New Lawsuit Argues That D.C.'s Ban on Dancing at Weddings Violates the First Amendment

A bride-to-be says the regulation is an irrational and unconstitutional restriction on her special day.


D.C.'s ban on dancing at weddings provoked eyerolls when it was first announced. Now a bride-to-be is suing to stop the regulation, arguing that it is an irrational and unconstitutional restriction on her special day.

On Monday, Margaret Appleby—a doctoral student and D.C. resident—filed a lawsuit against D.C. Mayor Muriel Bowser and D.C. Attorney General Karl Racine in U.S. District Court, arguing that a ban on dancing at her upcoming June wedding violates her First Amendment rights.

"The First Amendment does not permit the District to irrationally discriminate against wedding dancing, while simultaneously allowing equally dangerous, though less expressive, activities to continue without remark," said Adam Schulman, a senior attorney with the Hamilton Lincoln Law Institute, which along with the Liberty Justice Center is representing Appleby.

The wedding dancing ban was first announced as part of Bowser's April 26 public health order. That order allows "multi-purpose" facilities to host weddings and other "special non-recurring events" at 25 percent capacity without the need for a special city waiver starting May 1. But it also required attendees to be seated. "Standing and dancing are not allowed," reads the order.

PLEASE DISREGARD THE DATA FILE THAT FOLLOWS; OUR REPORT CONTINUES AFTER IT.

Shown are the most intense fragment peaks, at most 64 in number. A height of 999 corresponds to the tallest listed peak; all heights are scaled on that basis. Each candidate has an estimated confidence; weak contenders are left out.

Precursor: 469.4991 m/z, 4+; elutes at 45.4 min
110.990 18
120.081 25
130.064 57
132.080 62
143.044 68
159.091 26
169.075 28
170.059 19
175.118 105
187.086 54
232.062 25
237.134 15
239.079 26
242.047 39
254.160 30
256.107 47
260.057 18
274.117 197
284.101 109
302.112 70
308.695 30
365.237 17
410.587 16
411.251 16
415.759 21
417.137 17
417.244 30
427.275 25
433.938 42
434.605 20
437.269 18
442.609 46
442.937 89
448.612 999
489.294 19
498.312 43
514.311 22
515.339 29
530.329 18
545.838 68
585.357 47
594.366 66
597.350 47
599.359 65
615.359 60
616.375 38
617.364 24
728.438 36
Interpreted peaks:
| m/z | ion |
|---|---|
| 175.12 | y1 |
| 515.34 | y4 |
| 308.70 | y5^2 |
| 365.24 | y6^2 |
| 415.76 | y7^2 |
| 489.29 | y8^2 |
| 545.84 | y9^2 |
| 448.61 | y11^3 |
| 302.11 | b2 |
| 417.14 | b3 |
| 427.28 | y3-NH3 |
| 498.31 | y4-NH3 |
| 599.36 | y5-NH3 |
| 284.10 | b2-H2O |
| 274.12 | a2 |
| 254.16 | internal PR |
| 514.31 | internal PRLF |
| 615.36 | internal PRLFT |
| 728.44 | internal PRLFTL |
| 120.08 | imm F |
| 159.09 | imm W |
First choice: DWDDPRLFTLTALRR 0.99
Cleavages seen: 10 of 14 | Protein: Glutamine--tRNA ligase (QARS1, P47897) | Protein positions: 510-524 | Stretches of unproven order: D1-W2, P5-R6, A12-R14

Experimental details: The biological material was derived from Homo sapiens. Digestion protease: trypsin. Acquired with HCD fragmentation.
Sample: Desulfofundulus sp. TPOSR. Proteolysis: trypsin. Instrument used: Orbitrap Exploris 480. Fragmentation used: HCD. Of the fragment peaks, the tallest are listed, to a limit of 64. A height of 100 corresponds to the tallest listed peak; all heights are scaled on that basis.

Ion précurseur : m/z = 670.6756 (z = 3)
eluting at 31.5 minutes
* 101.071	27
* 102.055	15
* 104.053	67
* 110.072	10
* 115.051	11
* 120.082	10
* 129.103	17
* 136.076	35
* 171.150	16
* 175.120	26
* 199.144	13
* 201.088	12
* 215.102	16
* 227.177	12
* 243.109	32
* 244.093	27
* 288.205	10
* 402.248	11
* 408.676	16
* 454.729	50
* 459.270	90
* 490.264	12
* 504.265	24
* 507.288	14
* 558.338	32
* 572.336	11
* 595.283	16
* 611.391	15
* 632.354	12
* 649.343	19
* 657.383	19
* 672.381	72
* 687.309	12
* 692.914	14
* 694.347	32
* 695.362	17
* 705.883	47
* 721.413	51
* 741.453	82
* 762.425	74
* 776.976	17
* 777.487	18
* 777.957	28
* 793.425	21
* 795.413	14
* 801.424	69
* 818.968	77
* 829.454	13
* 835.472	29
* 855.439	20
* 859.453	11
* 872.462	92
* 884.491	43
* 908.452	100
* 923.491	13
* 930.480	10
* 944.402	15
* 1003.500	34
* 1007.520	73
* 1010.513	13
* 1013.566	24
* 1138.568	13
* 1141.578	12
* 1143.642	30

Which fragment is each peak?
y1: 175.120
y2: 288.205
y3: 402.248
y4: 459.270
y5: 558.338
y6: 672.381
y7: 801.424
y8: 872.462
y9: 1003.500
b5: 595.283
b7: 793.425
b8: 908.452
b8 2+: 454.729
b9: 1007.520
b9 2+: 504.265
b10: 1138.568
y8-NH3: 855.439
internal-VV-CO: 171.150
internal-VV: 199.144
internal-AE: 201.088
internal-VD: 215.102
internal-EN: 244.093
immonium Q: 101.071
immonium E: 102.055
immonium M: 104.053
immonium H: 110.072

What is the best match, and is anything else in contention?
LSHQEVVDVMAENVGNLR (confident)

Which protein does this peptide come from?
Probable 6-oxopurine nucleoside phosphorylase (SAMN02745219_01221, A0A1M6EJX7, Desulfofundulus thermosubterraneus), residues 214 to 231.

This restriction applies to Appleby's wedding in spite of all the other health precautions she had agreed to take, including requiring guests and vendors to be masked (unless seated and eating), making available guests' contact information for contact tracing purposes, and providing hand sanitizer throughout the venue.

Appleby and her fiance were planning to have a maskless "first dance," which they assumed was permissible given that they are members of the same household and have both been vaccinated. The explicit ban on dancing came as a shock to them, and to wedding planners throughout the city.

Both dancing and wedding rituals, Appleby's lawsuit argues, are First Amendment–protected expression. To restrict this expression while permitting dancing in fitness classes and strip clubs is, it says, "arbitrary and underinclusive."

Their lawsuit also argues that D.C.'s restriction on expressive dancing is not "narrowly tailored" to achieve the city's public health goals, because it bans dancing even if participants are masked or vaccinated.

The lawsuit asks that D.C.'s ban on masked, socially distanced dancing be ruled unconstitutional and the city be prevented from enforcing it.

The reopening of the country's most restrictive jurisdictions—a group that definitely includes D.C.—has produced a bizarre mix of restored freedoms and arbitrary restrictions. COVID-hawk governors and mayors are begrudgingly permitting more activities while also regulating them to death. Lawsuits like Appleby's are a necessary corrective to the absurd rules that are coming along with these halting reopenings.